Why would someone be charged with a direct indictment? Is it better or worse than regular indictment?

Asked almost 4 years ago - Charleston, SC

A friend is charged with safecracking and burglary 2nd degree and possession of master keys. He got a direct indictment for SafeCracking & possession of master keys.
i understand that direct indictment means that you go straight to trial with the grand jury- could this be because they feel like he was wrongfully convicted of these crimes and he is young and don't want to draw out this criminal process for him? or because they are taking this very seriously and want to lock him up? i'm trying to figure out why they chose for him to be directly indicted and if its a good or bad thing. typically, what does it mean? and how will his trial differ from other general sessions federal cases?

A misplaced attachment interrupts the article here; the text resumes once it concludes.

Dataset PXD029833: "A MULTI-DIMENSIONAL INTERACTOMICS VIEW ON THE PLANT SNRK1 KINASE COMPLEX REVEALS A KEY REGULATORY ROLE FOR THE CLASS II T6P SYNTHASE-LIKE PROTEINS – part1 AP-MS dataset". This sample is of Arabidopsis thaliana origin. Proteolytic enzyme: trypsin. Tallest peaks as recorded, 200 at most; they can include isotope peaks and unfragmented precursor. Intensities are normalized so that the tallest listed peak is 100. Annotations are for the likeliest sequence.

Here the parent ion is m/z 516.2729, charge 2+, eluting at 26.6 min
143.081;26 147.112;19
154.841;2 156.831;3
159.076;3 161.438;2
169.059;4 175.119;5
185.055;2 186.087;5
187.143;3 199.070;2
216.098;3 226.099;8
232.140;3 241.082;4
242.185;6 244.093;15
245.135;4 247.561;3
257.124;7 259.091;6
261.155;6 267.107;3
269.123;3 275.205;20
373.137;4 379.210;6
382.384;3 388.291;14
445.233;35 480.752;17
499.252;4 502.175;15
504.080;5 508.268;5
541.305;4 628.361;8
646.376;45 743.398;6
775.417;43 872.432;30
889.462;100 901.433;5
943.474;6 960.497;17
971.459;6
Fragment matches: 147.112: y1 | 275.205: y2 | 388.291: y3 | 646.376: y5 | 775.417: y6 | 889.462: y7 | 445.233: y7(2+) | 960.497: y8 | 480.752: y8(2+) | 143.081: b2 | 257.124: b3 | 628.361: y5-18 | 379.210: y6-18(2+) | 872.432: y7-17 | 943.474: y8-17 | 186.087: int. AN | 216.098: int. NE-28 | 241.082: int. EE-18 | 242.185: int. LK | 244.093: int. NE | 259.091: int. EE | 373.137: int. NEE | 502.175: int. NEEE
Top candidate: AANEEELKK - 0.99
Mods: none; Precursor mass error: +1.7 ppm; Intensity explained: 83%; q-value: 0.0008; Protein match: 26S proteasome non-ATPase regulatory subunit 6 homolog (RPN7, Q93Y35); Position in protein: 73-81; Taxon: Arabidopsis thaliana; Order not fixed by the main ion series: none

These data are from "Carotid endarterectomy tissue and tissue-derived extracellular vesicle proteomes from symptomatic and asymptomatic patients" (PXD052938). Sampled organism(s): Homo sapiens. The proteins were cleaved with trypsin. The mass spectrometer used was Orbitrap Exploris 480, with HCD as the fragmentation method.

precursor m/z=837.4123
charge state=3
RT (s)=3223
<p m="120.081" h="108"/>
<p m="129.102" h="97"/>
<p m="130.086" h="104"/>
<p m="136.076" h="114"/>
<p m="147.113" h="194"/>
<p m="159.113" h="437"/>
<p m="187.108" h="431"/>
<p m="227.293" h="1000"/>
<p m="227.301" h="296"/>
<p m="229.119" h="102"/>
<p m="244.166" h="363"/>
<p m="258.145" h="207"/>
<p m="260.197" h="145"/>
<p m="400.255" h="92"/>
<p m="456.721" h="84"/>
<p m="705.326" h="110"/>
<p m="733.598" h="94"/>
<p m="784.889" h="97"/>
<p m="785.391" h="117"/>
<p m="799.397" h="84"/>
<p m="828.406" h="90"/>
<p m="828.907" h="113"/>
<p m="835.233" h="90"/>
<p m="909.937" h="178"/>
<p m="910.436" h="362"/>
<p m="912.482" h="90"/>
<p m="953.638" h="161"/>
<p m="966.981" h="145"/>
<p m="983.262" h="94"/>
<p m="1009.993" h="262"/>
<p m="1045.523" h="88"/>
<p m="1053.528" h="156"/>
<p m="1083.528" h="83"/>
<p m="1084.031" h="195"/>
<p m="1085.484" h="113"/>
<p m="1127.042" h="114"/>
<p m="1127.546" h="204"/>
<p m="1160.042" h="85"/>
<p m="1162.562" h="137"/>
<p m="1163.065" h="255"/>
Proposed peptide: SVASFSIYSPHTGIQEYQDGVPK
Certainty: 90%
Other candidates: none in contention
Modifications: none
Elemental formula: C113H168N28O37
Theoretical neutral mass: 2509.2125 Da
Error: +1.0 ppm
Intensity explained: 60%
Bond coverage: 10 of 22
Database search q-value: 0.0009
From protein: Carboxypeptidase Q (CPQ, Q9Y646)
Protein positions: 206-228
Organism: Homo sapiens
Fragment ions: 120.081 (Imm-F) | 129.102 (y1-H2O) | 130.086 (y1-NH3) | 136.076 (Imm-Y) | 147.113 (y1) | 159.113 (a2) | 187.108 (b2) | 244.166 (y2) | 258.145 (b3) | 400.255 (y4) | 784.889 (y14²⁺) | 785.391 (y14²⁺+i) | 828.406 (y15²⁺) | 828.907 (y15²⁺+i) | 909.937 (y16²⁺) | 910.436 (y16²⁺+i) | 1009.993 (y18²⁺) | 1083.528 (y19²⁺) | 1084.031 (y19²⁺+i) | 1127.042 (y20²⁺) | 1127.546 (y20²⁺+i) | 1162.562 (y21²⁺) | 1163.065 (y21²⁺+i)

Attorney answers (1)

  1. William Stephen Harris

    Contributor Level 8

    Answered . A direct indictment usually comes after a charge has either been dismissed at preliminary hearing, or if the solicitor feels that there is enough evidence to indict a new charge based on the evidence. It typically is not a good thing. It means that the solicitor feels that they have a charge that the cops did not feel was proper at the time. The positive is that your lawyer can argue at trial that the police did not see fit to bring the charge originally and that is what they are trained to do. Either way, you need a lawyer on this case.

    Stephen Harris
    www.stephenharrislaw.com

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